Stamping flamingos in Portugal

Stamping is unique to flamingos, and not a foraging technique you see often in the Algarve as usually the birds walk slowly forwards with heads immersed, occasionally up-ending if in deep water. So I was delighted when we actually saw a pat of them stamping one day in Ludo and Lagoa de São Lourenço.

As they stamp and sink into the mud, the birds turn in a circle around their bills, gathering invertebrates/larvae buried in the mud or eating the mud they sieve from the centre of the circular depression they have created. If the water was to recede you would see saucer like depressions. Sometimes they don’t turn but simply ‘mark time’ as they stamp rapidly to stir up the mud and bring their prey into the muddy water. On this occasion as you can see from MrB’s video they seem to be doing both! Apologies by the way for the camera shake it was an incredibly windy day.

One of the most unexpected things I think about flamingos is their call. Before I heard it for the first time, I had envisaged a rather elegant sound given their appearance, but instead it is honk like a goose! And flamingos don’t just sound like geese they also graze, well almost. Flamingo grazing takes the form of filtering the water or mud in order to capture their invertebrate prey. Their unusual shaped bill contains a complex mechanism which enables them to filter organisms from mud and water. By opening the bill a few milimetres water is sucked in. The bill is then closed to enable the flamingo to filter the water by using its tongue; the water is expelled near the base of  bill. They do something similar when they eat mud, but I am still trying to get my head around that!

I have also learnt that flamingo foraging behaviour varies depending on their feeding environment. The most common foraging behaviour to be observed in Portugal is the first one depicted in the Poyser diagram – walking and filtering. Diagram from The Greater FlamingoIt is also not uncommon to see up-ending and even swimming as some of the lagoons are quite deep. The latter though always strikes me as odd! In winter when their normal food is in short supply, you are more likely to see them walking forwards with the head immersed and snaking side to side. By the way if you see one ‘running’ after its prey that you are indeed privileged as it is rare for any flamingo to seize prey in this fashion. It has been observed though, so you never know! The only reason I know any of this is because of my fascinating Greater Flamingo book, a Poyser Monograph, written by Alan Johnson and Frank Cézilly. Poyser monographs are superbly written and authoritative ornithology books, and well worth their price tag.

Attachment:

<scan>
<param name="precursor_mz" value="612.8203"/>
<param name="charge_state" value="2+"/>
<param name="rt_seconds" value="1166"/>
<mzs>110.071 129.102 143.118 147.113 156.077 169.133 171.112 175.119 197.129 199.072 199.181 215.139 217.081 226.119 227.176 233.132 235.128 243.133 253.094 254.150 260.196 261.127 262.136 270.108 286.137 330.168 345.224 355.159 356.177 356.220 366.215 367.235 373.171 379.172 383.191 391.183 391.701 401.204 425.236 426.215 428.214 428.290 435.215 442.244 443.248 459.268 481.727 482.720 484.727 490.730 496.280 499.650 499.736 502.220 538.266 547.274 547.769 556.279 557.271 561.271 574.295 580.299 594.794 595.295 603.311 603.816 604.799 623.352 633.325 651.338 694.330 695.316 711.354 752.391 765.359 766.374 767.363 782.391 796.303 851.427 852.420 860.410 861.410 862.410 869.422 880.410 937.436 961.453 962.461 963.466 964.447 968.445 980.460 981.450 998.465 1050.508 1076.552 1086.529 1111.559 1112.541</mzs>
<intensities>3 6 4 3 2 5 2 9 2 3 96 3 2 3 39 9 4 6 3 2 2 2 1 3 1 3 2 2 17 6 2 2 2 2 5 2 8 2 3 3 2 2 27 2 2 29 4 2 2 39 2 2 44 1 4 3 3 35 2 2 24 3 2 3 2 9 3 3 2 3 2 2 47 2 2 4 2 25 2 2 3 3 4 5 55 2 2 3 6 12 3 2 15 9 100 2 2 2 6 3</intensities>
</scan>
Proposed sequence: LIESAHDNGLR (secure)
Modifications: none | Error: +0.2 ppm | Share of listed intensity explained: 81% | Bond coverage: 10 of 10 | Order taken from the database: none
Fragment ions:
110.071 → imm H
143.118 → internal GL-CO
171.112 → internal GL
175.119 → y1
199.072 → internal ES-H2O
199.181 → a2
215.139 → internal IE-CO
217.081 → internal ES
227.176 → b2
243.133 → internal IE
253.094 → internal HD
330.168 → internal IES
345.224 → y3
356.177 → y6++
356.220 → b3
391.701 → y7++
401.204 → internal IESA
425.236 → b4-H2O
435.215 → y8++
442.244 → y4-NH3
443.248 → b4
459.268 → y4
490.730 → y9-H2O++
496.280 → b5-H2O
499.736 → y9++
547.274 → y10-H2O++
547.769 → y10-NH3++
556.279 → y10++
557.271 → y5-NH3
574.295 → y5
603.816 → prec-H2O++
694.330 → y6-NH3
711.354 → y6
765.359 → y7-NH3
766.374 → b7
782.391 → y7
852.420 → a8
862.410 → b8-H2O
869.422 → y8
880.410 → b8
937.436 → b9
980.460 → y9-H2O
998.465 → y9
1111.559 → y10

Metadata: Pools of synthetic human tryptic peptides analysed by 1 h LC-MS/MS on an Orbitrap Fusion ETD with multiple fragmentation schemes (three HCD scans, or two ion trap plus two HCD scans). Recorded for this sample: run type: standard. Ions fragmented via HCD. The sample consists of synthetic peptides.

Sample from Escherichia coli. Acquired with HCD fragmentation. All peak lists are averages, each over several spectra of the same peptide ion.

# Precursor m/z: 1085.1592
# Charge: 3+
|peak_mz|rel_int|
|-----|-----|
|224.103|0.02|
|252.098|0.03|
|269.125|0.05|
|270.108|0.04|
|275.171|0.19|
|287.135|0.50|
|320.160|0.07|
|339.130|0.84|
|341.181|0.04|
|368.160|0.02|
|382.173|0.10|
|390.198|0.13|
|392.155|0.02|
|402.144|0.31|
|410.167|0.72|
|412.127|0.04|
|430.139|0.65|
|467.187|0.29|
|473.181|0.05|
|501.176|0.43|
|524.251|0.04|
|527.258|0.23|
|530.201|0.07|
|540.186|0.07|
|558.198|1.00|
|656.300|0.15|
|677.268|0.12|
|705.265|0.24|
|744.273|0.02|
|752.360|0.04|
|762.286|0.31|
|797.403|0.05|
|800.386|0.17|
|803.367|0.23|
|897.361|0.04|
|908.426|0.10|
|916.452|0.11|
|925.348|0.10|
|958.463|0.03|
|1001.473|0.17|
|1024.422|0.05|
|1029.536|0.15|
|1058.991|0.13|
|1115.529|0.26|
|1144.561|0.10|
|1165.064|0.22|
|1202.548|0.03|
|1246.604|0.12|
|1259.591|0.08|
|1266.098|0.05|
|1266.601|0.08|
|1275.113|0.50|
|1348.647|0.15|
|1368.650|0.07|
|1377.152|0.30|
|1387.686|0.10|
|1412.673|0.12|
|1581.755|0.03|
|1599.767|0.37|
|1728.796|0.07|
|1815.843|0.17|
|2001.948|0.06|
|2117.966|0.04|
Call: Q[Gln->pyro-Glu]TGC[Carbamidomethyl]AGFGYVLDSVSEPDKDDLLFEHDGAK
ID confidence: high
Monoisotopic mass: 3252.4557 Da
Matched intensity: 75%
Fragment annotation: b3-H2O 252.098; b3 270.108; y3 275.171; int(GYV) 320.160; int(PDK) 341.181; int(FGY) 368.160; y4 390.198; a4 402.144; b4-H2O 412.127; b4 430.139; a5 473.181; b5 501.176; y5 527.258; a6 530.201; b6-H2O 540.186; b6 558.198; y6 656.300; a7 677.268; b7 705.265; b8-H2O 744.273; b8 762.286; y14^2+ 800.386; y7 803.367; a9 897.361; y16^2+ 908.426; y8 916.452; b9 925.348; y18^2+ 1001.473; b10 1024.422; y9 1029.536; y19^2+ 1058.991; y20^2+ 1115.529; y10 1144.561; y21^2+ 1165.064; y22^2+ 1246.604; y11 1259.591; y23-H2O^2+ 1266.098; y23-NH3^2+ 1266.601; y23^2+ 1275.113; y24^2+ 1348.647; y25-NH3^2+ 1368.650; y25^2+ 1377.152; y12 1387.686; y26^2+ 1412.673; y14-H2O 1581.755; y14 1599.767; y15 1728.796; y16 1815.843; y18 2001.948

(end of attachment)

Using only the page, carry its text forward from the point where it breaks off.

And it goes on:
Author: BeckyB

It had been a good life walking, cooking, photographing, volunteering, blogging, and best of all spending time with MrB, family, & friends. Sadly it no longer is. Suddenly and unexpectedly I have become a widow.

45 thoughts

  1. I can see how passionate you are about these wonderful birds, great photos of them and the Spoonbill. Won’t be long before you are back there.

      1. 😊😊 I’ve just had a serendipitous moment…a heron flew in nearby…never seen one right here before!

  2. Ah….the Flamingo. One of Gods beautiful creations…..pity he put the knees on backwards.
    As the Flamingos stamp about, the Spoonbill couldn’t care less.
    I am glad that some people will learn a thing or two about Flamingos Thanks Becky 🙂

    1. Hee hee, I know when you look at each part individually they are most odd . . however it works for them 😀

  3. Good shot of spoonbill in the background.They appear to behave in that solitary fashion in Olhao,not often sharing the same feeding pools as the Flams.
    Some of the Egrets appear to puddle, in a similar fashion,to the Flamingoes,on the mud/sand foreshore to the west of the marina and certainly at low water in Fuseta.
    What a shame the latest plans for a new hotel,where the council storage is situated on the western side of Olhao,alongside the nesting areas of the Blackwinged Stilt and Flamingo feeding areas,ignores the threat,to this part of the natural park.

    1. Thank you, and yes we’ve noticed that about the spoonbills too. tend to be solitary in these saltpans but not always . . I’ve got a wonderful set of photographs of a runcible. I will be posting them in a week or so

      and yikes are the plans progressing? I guess it depends how much land they take up. If it is restricted to the storage area and paths/roads are kept the same it might not be too bad. I do find it odd though how so much building can take place in what i thought was a natural park.

  4. learned so much about flamingoes and when I watched the video (not that shaky at all and had the “if I was there” vibe” it reminded me why I love blogging – it seasons me so much (leaves a stamp… ha)

    1. So glad you enjoyed it 😊 it was fascinating to watch and I couldn’t wait to get back to my book to check I had understood it all correctly!

        1. It’s incredibly detailed, and this one I think superbly written. Not cheap though so you do need a passion for the bird in question!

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